Film

Film Review: Daddy’s Home 2 Is Really, Really, Really Not Good

As weird as it is having this sequel released on the heels of Bad Moms Christmas, where both films feature their lead characters during the holiday season, the fact that they both deal with the added pressure of their own parents visiting is almost too coincidental to be believed. But fear not: both films are almost equally crappy as comedies or vehicles for characters we once enjoyed returning to be grating in both new and familiar ways. Daddy’s Home 2 is perhaps a little funnier because it doesn’t feel like it’s trying as hard to be funny (I never thought that approach would be a blessing).

Image courtesy of Paramount Pictures

Now the best of friends, Dusty Mayron (Mark Wahlberg) and Brad Whitaker (Will Ferrell) have dived head first into the co-parenting deep end. It’s clear that the last couple of Christmases have been rough on the kids because they spend part of the day with Brad and wife Sara (Linda Cardellini) and then get shuttled to Dusty and Karen’s (Alessandra Ambrosio). So the adults decide to have a “together Christmas,” with everyone under the same roof for once.

Just as those plans are coming together, Dusty’s estranged father Kurt (Mel Gibson, in full rough-and-tumble, silver fox mode) reaches out for the first time in years to invite himself to Christmas, where he will share the grandparent spotlight with Brad’s dad (John Lithgow, who seems to enjoy kissing his son on the lips way too often) as well.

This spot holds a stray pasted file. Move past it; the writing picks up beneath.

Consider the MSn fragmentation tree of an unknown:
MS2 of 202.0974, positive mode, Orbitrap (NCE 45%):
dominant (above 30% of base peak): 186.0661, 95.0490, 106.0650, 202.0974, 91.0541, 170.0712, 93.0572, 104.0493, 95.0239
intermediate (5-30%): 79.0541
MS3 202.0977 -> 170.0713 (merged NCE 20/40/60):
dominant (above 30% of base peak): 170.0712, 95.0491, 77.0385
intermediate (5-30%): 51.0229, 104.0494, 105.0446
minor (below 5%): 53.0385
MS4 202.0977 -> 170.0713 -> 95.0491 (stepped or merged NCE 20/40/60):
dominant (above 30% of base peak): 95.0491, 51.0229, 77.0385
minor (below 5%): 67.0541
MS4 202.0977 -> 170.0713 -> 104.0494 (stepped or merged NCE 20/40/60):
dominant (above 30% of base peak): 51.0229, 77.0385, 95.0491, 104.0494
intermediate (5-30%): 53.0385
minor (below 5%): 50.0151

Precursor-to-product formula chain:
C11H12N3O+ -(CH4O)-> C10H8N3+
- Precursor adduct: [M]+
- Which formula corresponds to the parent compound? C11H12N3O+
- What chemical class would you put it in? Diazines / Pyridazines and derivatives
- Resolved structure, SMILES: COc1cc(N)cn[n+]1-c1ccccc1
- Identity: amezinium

It’s clear from the beginning that Kurt thinks the co-parenting idea is a joke. He finds any number of passive-aggressive (and sometime just plain aggressive) ways to drive a wedge between the two men so that Dusty’s more manly ways will take hold in the kids’ minds rather than Brad’s sappy and sentimental demeanor. His first move is to rent a home in the woods where everyone can celebrate the holiday together without giving the advantage to any one family about who gets to host the first “together” event.

Directed by Sean Anders (who helmed the first Daddy’s Home as well as That’s My Boy and Horrible Bosses 2), Daddy’s Home 2 does not believe in subtlety or playing its comedy as anything but big and broad. While a lighter touch might have actually made great strides in making these characters appear to act like functioning human beings, instead the movie repeatedly goes for the obvious, cheap laugh, rarely resulting in actual laughter. Gibson and Lithgow have their moments, but even they are reduced to simply being a bully or a dweeb, respectively.

Toss into the mix the return of Karen’s ex-husband Roger (John Cena) and an eyeroll-worthy sequence involving all family members trapped in a movie theater on Christmas Day, and you’ve got yourself an utterly predictable pile of reindeer shit. Even a potentially funny running gag about the Band Aid song “Do They Know It’s Christmas?” flops around on the screen thanks to a weak payoff in the final minutes.

It’s not that there’s nothing funny in Daddy’s Home 2, but considering the number of funny people on screen and gifted actors who maybe aren’t known for comedy but can still land a punchline or two, you’d expect this movie to be a lot more joyous an experience than it is. We’re in the season where you’re about to get hit with awards-worthy titles every week. Rest assured, this is not one of them.

Categories: Film, Review, Screens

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